Together, George and Leonard combined to shoot 26-48 from the field (7-16 from beyond the arc) and accounted for a little more than half of LA's field goal attempts on the night.
"We both understand we've got to be aggressive from this point on and do whatever it takes to win, and so you know, that's just a mentality we had to come out, get this team on the right start offensively and again just be aggressive," George said after the game. "That's just what it's going to come down to for us."
The Importance of Reggie Jackson
Outside of Paul George and Kawhi Leonard, no player has been as important to the LA Clippers' success as Reggie Jackson. The veteran guard played with such a high level of confidence and control in the first round, and he's carried that into LA's series with the Utah Jazz as well.
Through Game 3, Jackson is averaging 18.3 points and 2.7 assists per game and shooting an absurd 63.2% from three-point range. In 10 appearances this postseason, he's scoring 16.3 points per game and hitting 45.3% of his looks from deep.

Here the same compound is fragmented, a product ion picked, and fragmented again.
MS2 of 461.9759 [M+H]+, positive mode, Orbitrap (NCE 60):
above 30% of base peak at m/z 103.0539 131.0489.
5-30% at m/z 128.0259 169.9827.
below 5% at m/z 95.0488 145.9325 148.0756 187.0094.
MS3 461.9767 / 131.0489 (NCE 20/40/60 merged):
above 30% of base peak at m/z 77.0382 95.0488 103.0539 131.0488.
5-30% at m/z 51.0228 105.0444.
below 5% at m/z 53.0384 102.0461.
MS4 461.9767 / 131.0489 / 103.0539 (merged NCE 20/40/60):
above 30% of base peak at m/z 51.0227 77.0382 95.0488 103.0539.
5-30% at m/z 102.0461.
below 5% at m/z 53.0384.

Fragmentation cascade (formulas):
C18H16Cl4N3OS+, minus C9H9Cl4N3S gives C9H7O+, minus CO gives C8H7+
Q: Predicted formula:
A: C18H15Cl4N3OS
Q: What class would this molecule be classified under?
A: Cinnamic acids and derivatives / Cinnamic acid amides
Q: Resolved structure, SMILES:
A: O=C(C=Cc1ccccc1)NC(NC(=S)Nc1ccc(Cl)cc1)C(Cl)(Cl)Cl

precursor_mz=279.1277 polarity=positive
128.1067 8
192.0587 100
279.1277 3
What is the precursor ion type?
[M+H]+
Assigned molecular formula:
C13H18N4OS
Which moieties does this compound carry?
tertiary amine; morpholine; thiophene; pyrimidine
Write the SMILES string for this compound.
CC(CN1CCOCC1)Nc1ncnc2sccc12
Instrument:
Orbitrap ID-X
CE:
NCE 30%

Tyronn Lue had high praise for Jackson after Game 3, calling attention to his professionalism and fearlessness.
"He's not afraid of the moment," Lue said. "He's not afraid of the big moment. He wants that. Tonight he wanted to guard Donovan Mitchell. He wants those opportunities to be on the big stage... If we didn't have him in the first round against Dallas, I don't think we could have won."
From being out of the rotation at the start of the season to now, Jackson has clearly come a long way. His energy and high-level play have clearly been difference-makers for this team.
Another 0-2 Comeback?
The LA Clippers fought an uphill battle in the first round, coming back from an 0-2 series deficit to defeat the Dallas Mavericks in seven games. In that matchup, the tides seemed to turn in favor of the Clippers in Game 3, when Paul George and Kawhi Leonard combined for 65 points in a 118-108 win — the same number of points they scored on Saturday night.
No team has ever come back from an 0-2 deficit more than once in the same playoffs, but as it stands, momentum clearly favors the Clippers in their current series with the Utah Jazz. Getting a win in Game 4 will be crucial, but based on their performance in Game 3, LA will be favored to do so.
There's reason to believe this isn't a fluke, too. This Clippers team was exceptionally resilient throughout the regular season and often bounced back from losses/losing streaks in big ways.
One example, for instance: When the Clippers suffered three losses in a row heading into the All-Star break, they went on to win 19 of their next 24 games — a streak that included two different winning streaks of six games or more.
The Clippers certainly have the right cast to recover from another 0-2 deficit, and so long as they can continue to match the level of urgency and aggression they showed in Game 3, it wouldn't come as a huge surprise if they're able to pull it off.